There is growing awareness that global warming is primarily human-induced, with cumulative CO2 emissions being the leading cause of climate change. There is a realisation that action is needed if we are to meet the Paris Agreement targets to hold increases in global average temperatures to 1.5-2°C. Based on current policies, projections are for warming of 3°C to 5°C by 2100; with current global warming estimated at around 1.13°C above pre-industrial levels (September 2019).
Climate-friendly investment tools
Global warming is such a serious issue that several investment initiatives have been developed to help address it. These include:
» The “Task Force on Climate-Related Financial Disclosures (TCFD)” . The TCFD is developing voluntary, consistent climate-related financial risk disclosures for use by companies in providing information to investors, lenders, insurers, and other stakeholders. The TCFD aims to help companies understand the information that financial markets will require to respond to climate risks and to align their reporting with investors’ needs.
» “Science-Based Targets” , which aim to provide companies with a defined pathway to future-proof growth by specifying how much and how quickly they need to reduce their greenhouse gas emissions. Targets are considered “science-based” if they are in line with what the latest climate science says is necessary to meet the goals of the Paris Agreement. To limit global warming to well-below 2°C above pre-industrial levels and pursue efforts to limit warming to 1.5°C.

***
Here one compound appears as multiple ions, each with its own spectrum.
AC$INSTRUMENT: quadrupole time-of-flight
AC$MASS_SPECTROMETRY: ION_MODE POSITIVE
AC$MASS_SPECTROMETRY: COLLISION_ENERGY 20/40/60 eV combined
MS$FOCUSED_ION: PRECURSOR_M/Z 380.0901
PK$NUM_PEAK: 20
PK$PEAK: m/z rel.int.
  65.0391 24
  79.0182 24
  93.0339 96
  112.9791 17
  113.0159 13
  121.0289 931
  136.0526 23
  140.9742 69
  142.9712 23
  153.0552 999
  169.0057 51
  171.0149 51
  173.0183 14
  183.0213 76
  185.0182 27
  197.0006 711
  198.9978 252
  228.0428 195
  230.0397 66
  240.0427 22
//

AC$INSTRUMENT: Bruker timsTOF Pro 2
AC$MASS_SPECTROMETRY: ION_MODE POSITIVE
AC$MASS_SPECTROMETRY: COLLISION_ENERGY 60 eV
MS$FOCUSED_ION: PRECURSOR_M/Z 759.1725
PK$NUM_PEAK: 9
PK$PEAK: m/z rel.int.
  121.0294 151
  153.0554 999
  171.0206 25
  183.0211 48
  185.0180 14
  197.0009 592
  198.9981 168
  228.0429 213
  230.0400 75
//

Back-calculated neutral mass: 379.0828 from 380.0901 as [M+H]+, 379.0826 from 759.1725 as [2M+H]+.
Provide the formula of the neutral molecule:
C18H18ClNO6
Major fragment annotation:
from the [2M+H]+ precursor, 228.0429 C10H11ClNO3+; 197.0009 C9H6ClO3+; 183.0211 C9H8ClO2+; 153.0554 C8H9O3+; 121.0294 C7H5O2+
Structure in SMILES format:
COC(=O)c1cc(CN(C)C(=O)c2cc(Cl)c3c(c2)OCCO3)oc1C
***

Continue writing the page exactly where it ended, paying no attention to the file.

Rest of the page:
» The “Net Zero Carbon 10 (NZC10) target” . NZC10 defines a simple systematic framework for ethical and sustainable fund managers to challenge company boards on their net-zero carbon emissions policies. NZC10 allows fund managers to better align their investment policies to the requirement for carbon-neutrality, rather than just emissions reduction. The approach focuses on net-zero emissions by 2030 – firms can have some carbon dioxide (CO2) emissions, so long as these are reliably offset.
How this helps Advisers
Clients increasingly wish to invest ethically and often have specific concerns like global warming in mind. Younger people may give this a higher priority than older generations with twice as many 18 to 34-year-olds feeling their pensions should be invested ethically, compared with those above 45 . The Investment Associationreports £20.0 billion assets under management in the UK ethical funds sector in July 2019, a yearly increase of £3.2 billion .
The European Securities and Markets Authority (ESMA) guidelines on MiFID II say that advisers should ask about their clients’ preferences, including environmental, social and governance factors, when offering advice . Advisers may have clients with a strong commitment to addressing global warming.